Jones: And what do you think this film means for people with Down syndrome?

Cummins: Down syndrome means I am special. I mean, makes me special.

Brotherwood: It means you have disabilities and if you have your own heart to show and give your art to people to show you guys for the animation we did.

Avni: I guess the message fundamentally is to keep an open mind. And what you see is not always what you think. Someone with special needs may be much brighter than you think and much more capable than you think and much more articulate and expressive and talented and capable than our initial assumptions. It’s just to take the time to listen to them and get to know them more than we have been.

Monday, June 14, 2010

When you wish upon a star

Last night Ben and I lay looking up into a black sky filled with stars. Our bodies sunk into a yellow bean-bag mat and he draped an arm across me. As we took in the mystery and majesty of the immense sky, our breathing slowed.

"If you see a shooting star, you can make a wish," said the recreation therapist leading us through our simulated journey into space in the Snoezelen room.

"I wish I could walk," said a young boy.

"I wish my mom and dad would get back together," said another boy.

"I wish," Ben signed, and then he made the sign for "home."

Wednesday, June 9, 2010

'Your shoes drive me crazy'

‘Your shoes drive me crazy’
By Ellen Painter Dollar

Shoes drive me crazy. To be more specific, if you are a woman who wears what most women wear, your shoes drive me crazy—your flip-flops and Crocs, your Dansko clogs and Merrell mocs, your ballet flats and high-heeled boots and wedge espadrilles.

What have you and your shoes done to offend me? Nothing intentional, I assure you. I’m bothered by the very fact of your shoes and the simple relationship you appear to have with them. You see a pair of cute shoes on sale and if they fit, you decide, “Why not? I’ll get them.” You need a certain kind of shoe—pumps to match the dress you’re wearing to a wedding, sandals you can slip on to chase the kids around all summer—and you know you’ll find what you want. It might take some comparison shopping, some trying on of different sizes, but eventually, you’ll find something that fits your criteria.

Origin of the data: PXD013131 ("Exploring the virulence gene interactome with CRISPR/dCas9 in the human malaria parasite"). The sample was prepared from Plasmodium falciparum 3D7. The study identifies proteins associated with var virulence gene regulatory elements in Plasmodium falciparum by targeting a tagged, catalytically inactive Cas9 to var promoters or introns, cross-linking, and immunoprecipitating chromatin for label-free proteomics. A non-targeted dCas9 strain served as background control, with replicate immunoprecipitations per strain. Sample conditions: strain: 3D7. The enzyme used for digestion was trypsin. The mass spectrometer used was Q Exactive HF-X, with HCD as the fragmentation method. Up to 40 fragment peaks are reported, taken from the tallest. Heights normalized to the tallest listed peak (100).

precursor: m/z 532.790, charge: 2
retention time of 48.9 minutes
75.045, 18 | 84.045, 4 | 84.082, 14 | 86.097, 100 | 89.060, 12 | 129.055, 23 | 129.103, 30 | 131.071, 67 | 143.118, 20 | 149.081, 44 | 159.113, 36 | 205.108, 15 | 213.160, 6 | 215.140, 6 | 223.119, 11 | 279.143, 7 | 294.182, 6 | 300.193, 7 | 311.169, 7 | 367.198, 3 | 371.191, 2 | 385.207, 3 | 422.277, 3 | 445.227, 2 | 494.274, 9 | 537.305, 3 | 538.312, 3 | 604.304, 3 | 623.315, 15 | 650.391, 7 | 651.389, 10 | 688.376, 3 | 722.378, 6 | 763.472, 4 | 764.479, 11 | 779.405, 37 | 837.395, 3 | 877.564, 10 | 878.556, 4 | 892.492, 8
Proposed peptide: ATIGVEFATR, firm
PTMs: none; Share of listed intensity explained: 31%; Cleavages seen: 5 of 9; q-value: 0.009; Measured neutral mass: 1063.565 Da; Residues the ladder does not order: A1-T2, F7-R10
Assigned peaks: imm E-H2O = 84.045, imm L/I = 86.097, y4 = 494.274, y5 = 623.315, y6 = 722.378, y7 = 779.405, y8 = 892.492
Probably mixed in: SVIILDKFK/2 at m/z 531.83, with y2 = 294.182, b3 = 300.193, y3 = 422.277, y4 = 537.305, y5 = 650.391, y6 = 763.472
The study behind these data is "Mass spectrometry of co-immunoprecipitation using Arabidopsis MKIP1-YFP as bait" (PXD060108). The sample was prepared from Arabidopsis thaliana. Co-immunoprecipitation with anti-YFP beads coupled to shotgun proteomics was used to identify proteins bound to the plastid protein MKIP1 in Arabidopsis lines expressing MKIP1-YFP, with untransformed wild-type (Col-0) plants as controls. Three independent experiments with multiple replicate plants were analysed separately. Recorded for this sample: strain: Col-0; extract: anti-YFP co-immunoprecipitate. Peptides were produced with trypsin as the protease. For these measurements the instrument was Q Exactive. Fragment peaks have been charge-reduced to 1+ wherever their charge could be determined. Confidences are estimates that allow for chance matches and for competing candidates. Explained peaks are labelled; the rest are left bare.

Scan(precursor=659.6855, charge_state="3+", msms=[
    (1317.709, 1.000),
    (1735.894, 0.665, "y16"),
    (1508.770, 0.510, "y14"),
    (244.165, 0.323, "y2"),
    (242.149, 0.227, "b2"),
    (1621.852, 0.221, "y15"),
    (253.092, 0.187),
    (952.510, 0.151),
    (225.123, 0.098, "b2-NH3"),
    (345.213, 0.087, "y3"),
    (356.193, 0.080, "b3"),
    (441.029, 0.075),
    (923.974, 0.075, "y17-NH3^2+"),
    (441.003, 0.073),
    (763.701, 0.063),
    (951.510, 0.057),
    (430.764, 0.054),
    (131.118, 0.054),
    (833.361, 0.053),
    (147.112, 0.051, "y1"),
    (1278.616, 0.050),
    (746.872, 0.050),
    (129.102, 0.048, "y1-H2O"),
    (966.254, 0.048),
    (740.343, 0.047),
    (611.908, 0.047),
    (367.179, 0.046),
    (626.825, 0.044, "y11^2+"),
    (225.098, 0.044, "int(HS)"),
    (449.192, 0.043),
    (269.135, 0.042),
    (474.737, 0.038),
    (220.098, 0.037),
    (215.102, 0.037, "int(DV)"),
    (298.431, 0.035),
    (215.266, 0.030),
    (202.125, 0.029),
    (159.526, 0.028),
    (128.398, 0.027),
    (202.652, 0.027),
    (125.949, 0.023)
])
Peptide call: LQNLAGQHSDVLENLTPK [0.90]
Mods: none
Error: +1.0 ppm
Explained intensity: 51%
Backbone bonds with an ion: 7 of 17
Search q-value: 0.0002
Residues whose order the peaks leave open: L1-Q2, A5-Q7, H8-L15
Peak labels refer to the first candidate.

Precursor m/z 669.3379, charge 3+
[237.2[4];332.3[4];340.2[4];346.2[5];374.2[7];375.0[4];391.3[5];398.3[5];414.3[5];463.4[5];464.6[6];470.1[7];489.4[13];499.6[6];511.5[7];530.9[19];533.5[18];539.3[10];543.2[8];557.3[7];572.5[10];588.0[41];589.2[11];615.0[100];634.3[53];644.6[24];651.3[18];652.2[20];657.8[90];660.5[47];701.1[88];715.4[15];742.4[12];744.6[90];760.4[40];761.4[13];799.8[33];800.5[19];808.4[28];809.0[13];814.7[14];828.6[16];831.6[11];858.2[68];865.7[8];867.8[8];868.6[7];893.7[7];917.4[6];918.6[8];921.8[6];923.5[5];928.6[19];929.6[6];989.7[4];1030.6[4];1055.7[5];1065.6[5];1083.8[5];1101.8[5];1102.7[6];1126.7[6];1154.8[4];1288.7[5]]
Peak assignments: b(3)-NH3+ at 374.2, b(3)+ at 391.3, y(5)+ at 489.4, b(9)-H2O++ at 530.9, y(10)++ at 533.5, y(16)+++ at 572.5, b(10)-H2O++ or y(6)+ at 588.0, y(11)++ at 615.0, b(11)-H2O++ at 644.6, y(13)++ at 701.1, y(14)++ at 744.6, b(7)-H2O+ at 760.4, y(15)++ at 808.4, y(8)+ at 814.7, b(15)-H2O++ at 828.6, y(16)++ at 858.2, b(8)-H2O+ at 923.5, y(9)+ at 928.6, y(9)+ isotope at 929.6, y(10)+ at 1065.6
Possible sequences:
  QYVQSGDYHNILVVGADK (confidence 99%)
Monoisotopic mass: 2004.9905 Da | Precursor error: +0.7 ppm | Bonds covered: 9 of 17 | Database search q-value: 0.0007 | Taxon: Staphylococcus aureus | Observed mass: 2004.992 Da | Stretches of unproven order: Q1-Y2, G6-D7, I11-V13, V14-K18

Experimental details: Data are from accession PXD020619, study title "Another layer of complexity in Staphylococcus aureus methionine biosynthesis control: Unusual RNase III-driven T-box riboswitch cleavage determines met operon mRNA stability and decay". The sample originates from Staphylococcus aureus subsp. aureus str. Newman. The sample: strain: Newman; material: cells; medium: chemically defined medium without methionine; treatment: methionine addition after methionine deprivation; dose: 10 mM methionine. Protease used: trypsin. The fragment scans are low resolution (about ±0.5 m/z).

My relationship with shoes is more complicated. On the positive side, my shoe options have expanded since my childhood. Then I was limited to hard-soled Oxfords (essentially, boys’ dress shoes) because I wore long metal leg braces, and the bottom of the braces had to hook into special holes drilled into the heels. I vividly remember the two pairs of shoes my mom bought for me in middle school (white canvas Nikes with a blue swoosh, and brown Docksiders) when I switched to plastic braces that could slip right into my shoes. I still get a little giddy in shoe stores, intoxicated by the idea that I am no longer limited to brown clodhoppers. I can buy any shoes I want.

Except I can’t really. While I no longer wear leg braces, I will always have the bone disorder that made them necessary. So I have a long list of qualities I need in shoes. Rubber soles to offer good traction and accommodate the 1 ¼-inch lift I have added to the left shoe to partially compensate for a leg-length discrepancy. Laces or straps to keep the shoe firmly on my foot (most slip-ons are out of the question). Flat soles and broad heels to prevent my ankles from twisting. A closed front to cover my knobby toes. And on top of all that, they have to feel good, or at least good enough. My feet always hurt, every day, no matter what shoes I wear. So I look for shoes that hurt the least.

These requirements mean I have to buy high-quality (i.e., expensive) shoes. And then I have to shell out $100 per pair to have the lift added to my left shoe. And then, after all that, my feet still hurt at the end of the day.

Do you see why regular sightings of Old Navy flip-flops can make me a little crazy? (And don’t even get me started on Crocs…)

Of course, it’s not really about the shoes. It’s about the sense of alienation that crystallizes when I recognize how little most women have to ponder their shoe choices vs. how much I do. I do not navigate the world wrapped up in self-pity or bitter awareness of my disability. But occasionally, something catches me up short, brings into focus that yes, I am different. Our family is different (one of my three children has the same bone disorder I do). Our differences can be a gift as well as a burden. But they are definitely differences.